So, remember how I said, "Hey! I have a blog, and I'm going to write in it all the time, and it'll be super cool!"? Yeah. Clearly, I'm the sort of person who follows up on stuff. (Actually, I just don't know how to budget my time, and I always wind up running out of it. For everything.)
Well, I went DVD shopping a little this weekend, so I actually have something to say. I went to Borders with a coupon and a list of 4 DVDs (one of which, Ginger Snaps, I didn't actually expect to find, so 3, really): Fear and Loathing in Las Vegas, Futurama: Into the Wild Green Yonder, and Clue. According to the website, all 3 should be available in the store I normally go to. I get in my car, and go to the store, only to discover that once again, the store availability option on the site has lied to me (about F&L and Clue, anyway. I got Futurama). I search and search, to no avail. Meanwhile, in my travels, I find Repo: The Genetic Opera and one of John Waters' more obscure titles, Female Trouble. (I also picked up Compulsion, the 1959 Orson Welles version of Murder By Numbers, starring young Dean Stockwell; I put it in the DVD player Saturday night, but promptly fell asleep, so I can't tell you anything about it). Why in heaven's name would they have those, but not the ones I was looking for, is utterly beyond me.
Anyway, Repo. Where do I even begin to explain why I paid money for the privilege of torturing myself with this item? Well, if you know me personally, it makes sense. (Especially if you're a certain pseudo-husband- according to him, everything I watch is like that.) I enjoy things that are unusual, offbeat, weird, and yes, sometimes terrible. It was all of those things, and a musical. I absolutely adored the visual style of the film; lovely blues and reds everywhere, super-saturation in some scenes, comic-book panels as bookends and to introduce backstory. Most of the actors were serviceable, though I was not fond of Alexa Vega for the most part. I did enjoy Paris Hilton a little, please kill me now, and I liked Sarah Brightman and Paul Sorvino and naturally I loved Anthony Stewart Head. Not all of them have mad singing skills, and perhaps in a movie where the music was written a little better, that might have been an issue. As it stands, however, the music was little more than sing-songy spoken word set to music. The plot was thin, and the dialogue thinner. It's often difficult to translate stage plays to film (Sweeney Todd, anyone?) and they generally suffer for it. Most of the deficiencies seem like they could be of that lost-in-translation type. It's too bad, because the underlying premise is interesting and could have been something really exciting in more capable hands. I won't say I'm disappointed that I spent the money (I did have that coupon, after all), and I will certainly watch it again, but it will always be with a bittersweet sigh for what could have been.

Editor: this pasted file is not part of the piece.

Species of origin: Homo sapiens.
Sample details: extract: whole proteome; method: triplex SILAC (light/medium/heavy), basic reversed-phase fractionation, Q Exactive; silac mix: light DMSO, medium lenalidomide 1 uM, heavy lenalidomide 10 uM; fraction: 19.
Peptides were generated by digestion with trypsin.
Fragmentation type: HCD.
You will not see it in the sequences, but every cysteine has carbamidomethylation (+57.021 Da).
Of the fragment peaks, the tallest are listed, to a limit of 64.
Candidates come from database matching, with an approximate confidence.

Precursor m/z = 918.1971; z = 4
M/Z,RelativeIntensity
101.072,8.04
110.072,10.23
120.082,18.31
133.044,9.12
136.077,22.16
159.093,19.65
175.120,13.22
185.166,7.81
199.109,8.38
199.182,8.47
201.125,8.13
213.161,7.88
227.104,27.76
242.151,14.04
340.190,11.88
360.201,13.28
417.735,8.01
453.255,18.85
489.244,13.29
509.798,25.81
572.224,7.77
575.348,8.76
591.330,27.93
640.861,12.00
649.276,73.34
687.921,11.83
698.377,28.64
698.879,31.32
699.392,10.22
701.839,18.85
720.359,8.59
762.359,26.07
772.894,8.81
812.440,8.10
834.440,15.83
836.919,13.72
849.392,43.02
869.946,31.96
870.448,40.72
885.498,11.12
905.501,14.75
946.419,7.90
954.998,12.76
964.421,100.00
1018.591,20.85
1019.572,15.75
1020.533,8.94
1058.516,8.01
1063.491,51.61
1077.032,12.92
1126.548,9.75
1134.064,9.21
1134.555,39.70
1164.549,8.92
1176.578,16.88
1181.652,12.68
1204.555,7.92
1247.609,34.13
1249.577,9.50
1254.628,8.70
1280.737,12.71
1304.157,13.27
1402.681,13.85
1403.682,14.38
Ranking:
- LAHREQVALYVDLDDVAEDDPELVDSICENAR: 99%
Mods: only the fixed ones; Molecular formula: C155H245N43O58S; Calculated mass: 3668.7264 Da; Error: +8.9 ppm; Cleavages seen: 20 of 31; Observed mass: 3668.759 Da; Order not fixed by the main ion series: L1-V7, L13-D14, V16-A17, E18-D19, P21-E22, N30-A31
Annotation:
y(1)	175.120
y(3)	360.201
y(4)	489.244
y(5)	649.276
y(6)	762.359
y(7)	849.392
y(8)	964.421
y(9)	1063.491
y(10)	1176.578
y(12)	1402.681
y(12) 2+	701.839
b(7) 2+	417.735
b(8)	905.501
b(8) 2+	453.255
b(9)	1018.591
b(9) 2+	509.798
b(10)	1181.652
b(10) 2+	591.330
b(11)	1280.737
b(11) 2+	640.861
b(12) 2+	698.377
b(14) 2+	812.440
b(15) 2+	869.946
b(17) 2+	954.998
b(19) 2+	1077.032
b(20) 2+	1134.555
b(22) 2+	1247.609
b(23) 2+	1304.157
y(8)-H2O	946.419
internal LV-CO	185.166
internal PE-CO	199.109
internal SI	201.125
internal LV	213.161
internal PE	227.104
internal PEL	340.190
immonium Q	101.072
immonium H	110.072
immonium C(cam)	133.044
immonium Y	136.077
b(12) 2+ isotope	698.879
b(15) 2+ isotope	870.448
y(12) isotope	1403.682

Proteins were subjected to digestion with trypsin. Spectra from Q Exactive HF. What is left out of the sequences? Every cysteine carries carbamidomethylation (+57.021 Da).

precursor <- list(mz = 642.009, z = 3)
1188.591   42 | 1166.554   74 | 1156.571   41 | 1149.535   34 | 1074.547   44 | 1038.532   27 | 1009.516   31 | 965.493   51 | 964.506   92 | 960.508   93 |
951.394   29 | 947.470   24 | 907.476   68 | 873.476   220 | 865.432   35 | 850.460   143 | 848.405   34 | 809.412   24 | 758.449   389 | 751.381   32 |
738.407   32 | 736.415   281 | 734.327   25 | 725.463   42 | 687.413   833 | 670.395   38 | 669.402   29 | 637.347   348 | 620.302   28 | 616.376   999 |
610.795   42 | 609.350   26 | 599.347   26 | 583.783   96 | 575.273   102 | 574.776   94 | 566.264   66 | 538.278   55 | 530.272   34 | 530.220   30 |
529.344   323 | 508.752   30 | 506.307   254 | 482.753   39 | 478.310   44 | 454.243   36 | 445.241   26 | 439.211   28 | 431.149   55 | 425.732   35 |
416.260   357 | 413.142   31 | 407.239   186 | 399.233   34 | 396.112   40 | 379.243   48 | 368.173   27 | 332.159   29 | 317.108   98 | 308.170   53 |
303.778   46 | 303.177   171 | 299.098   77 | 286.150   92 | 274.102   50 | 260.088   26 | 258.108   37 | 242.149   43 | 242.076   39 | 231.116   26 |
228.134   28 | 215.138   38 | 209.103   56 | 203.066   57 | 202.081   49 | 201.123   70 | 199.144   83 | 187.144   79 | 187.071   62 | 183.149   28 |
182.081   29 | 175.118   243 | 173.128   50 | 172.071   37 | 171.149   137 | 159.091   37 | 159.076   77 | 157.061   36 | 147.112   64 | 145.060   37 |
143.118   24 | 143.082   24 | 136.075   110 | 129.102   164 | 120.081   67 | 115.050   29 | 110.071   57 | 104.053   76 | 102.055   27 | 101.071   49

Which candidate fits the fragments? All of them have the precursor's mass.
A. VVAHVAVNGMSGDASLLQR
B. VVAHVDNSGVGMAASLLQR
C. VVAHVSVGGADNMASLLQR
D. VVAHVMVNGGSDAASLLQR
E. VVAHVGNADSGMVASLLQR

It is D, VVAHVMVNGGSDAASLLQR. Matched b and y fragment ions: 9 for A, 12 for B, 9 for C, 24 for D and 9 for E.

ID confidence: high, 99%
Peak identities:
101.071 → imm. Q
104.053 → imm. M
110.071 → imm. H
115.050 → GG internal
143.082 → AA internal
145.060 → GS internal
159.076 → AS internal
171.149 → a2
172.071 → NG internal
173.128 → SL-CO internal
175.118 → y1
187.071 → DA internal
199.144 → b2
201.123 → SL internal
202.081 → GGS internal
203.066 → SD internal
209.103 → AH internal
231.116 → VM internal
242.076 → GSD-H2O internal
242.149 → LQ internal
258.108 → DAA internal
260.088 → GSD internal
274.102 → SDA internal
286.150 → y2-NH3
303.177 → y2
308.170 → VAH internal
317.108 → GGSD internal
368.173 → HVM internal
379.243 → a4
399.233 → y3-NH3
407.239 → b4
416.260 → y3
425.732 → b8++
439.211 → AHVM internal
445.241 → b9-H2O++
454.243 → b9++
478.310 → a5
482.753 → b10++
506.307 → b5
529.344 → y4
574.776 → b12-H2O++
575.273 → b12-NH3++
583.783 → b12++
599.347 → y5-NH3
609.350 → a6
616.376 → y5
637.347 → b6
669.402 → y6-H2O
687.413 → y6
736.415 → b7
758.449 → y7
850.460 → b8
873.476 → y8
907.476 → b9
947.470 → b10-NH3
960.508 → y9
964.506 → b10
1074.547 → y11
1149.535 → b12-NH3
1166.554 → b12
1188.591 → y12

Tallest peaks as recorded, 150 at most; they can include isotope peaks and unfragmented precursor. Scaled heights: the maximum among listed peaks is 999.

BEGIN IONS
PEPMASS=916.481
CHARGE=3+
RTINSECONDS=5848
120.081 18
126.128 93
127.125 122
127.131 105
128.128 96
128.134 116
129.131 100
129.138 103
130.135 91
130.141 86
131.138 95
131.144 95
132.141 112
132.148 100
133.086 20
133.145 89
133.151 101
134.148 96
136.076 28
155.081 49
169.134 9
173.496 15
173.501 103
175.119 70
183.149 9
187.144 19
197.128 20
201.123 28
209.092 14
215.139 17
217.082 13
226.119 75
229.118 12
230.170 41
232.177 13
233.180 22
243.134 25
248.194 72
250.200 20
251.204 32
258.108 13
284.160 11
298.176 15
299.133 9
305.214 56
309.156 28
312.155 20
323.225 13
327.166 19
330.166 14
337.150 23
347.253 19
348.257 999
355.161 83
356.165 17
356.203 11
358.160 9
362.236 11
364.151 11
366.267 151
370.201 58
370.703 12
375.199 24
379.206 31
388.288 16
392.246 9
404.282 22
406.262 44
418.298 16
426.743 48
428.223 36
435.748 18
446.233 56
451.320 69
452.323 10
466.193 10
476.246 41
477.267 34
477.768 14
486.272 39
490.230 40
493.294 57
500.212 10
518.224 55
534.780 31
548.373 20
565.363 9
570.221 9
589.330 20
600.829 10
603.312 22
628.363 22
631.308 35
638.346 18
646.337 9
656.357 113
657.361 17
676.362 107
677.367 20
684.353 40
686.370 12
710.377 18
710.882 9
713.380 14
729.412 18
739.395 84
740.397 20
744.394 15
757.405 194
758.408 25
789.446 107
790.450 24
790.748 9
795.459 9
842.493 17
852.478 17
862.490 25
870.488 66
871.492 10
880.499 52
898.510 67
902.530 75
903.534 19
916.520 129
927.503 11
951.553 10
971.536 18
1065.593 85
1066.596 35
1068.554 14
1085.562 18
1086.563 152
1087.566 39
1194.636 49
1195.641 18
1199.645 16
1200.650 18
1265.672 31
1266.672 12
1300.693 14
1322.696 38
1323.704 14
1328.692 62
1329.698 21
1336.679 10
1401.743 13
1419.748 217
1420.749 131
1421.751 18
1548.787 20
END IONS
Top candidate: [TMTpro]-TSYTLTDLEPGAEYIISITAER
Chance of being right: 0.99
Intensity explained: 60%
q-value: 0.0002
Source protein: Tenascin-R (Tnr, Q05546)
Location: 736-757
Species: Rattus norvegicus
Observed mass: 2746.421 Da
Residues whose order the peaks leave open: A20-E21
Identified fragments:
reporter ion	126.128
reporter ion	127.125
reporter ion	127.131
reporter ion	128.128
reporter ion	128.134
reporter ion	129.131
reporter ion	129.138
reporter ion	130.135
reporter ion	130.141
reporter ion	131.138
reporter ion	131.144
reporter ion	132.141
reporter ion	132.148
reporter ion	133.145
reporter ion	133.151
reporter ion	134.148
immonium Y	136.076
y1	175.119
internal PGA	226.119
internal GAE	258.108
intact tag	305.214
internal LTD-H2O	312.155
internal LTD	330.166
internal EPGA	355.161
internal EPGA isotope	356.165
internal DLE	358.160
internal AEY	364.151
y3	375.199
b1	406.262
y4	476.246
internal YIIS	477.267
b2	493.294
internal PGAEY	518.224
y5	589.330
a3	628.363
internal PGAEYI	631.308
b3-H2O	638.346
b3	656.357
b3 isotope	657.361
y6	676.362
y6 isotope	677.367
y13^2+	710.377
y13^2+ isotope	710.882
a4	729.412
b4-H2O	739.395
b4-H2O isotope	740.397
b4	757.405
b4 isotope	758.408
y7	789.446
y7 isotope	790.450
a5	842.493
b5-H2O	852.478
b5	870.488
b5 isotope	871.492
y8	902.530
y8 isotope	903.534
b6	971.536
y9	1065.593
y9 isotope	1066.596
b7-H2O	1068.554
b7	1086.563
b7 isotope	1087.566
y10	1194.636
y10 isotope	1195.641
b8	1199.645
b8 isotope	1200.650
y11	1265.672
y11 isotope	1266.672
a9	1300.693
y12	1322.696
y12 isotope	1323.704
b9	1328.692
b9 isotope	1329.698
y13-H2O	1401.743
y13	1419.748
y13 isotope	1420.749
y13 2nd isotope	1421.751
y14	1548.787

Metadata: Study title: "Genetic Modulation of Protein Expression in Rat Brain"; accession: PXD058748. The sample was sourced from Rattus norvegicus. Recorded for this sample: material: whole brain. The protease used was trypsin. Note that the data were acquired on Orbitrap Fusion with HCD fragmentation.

Well, that's my story and I'm sticking to it. As soon as I figure out how to budget my time, I'll watch Compulsion and let you know how I feel about Crazy Orson Welles as Sandra Bullock and Young Dean Stockwell as Michael Pitt. Until then, toodle-oo!